When you think about the career, business or organisation you’re building, do you consider yourself first and foremost a practitioner or a businesswoman? A CEO or a therapist? An artist or an entrepreneur?
And what does this have to do with your experience of visibility?
Everything my friend. Everything.
When I first started building my business I thought of myself exclusively as a yoga teacher, wellbeing practitioner, and blogger.
I knew I had to build a business to get the word out about my work but I didn’t think of myself as a business owner. At all. I didn’t even particularly like business. For me, it was a means to an end. That’s all.
Because I thought of myself as a teacher, practitioner, and blogger, guess what I did consistently?
Taught, worked with clients, and blogged.
And guess what I always put on the back burner? Sales and marketing. Promotion of the business. Actions that would scale my business.
In short, visibility related activities.
Who we say we are matters. What we identify with determines our priorities and the kinds of habits we build.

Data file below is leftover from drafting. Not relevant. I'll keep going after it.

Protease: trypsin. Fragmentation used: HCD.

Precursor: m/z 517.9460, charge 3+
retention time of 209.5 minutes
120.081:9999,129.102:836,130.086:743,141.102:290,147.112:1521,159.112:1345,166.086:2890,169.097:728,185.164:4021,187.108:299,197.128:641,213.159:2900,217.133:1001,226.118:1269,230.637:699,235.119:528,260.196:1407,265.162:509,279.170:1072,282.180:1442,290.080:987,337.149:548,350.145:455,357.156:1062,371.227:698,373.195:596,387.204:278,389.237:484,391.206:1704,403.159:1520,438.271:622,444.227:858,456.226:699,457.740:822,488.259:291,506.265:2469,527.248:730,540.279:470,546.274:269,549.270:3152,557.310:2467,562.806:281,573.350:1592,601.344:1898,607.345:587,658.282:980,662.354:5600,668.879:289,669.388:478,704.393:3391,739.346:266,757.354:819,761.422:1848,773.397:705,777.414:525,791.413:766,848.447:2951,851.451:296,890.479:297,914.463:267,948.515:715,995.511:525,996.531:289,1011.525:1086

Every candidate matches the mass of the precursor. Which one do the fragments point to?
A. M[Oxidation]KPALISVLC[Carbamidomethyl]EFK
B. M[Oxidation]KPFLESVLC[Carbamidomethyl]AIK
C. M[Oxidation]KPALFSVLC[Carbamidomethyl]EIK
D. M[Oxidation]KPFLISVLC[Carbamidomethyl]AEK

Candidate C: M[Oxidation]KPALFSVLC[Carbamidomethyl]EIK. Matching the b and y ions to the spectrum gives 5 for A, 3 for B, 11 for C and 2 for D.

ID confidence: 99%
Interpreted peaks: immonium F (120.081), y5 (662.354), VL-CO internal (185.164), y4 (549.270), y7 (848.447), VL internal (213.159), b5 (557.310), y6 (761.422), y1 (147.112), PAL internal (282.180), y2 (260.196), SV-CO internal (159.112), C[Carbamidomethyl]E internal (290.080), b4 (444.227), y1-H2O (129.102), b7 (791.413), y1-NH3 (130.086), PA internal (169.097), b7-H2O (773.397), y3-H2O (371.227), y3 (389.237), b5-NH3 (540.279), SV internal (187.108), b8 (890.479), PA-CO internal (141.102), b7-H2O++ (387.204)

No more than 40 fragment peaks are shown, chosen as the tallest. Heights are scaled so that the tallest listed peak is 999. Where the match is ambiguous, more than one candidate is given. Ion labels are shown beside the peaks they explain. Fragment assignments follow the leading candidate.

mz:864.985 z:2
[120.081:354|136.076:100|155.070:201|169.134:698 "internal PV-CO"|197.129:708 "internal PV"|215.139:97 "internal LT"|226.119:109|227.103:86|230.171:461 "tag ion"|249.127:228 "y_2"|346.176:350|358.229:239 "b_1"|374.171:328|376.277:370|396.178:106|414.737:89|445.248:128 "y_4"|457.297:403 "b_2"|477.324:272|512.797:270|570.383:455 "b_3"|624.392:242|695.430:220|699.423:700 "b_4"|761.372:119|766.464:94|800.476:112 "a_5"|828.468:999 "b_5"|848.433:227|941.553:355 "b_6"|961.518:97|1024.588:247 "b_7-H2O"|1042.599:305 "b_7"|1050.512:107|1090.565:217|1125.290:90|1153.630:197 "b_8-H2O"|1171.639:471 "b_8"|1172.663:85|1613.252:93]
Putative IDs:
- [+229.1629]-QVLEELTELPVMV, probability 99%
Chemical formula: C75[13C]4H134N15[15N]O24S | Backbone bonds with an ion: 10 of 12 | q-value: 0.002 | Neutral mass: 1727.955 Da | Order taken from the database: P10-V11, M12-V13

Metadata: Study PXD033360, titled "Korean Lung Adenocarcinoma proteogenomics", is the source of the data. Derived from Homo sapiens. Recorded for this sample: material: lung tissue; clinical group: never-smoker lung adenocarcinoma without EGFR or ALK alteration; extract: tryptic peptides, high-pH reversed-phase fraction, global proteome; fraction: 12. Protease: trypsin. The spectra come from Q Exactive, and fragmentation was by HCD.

As human beings, we are continually taking action to reinforce the story we’ve told about who we are.
That story informs what challenges us from a visibility perspective and what doesn’t.
If you’re like me and have identified with professions and careers that aren’t business-related, you might well have dismissed or pushed aside activities that would grow your business.
The thing is, if you want to get your amazing work into the hands of more people, you have to put on that entrepreneurial hat at least some of the time. You have to expand your identity at least a bit to bring CEO, business owner, or entrepreneur into the mix.
When you do, you’ll make the time to prioritise business-related tasks like sales and marketing. You’ll develop entrepreneurial habits and you’ll stop fighting yourself when it comes to taking actions that will grow your business.
What do you think? Could you identify as CEO too?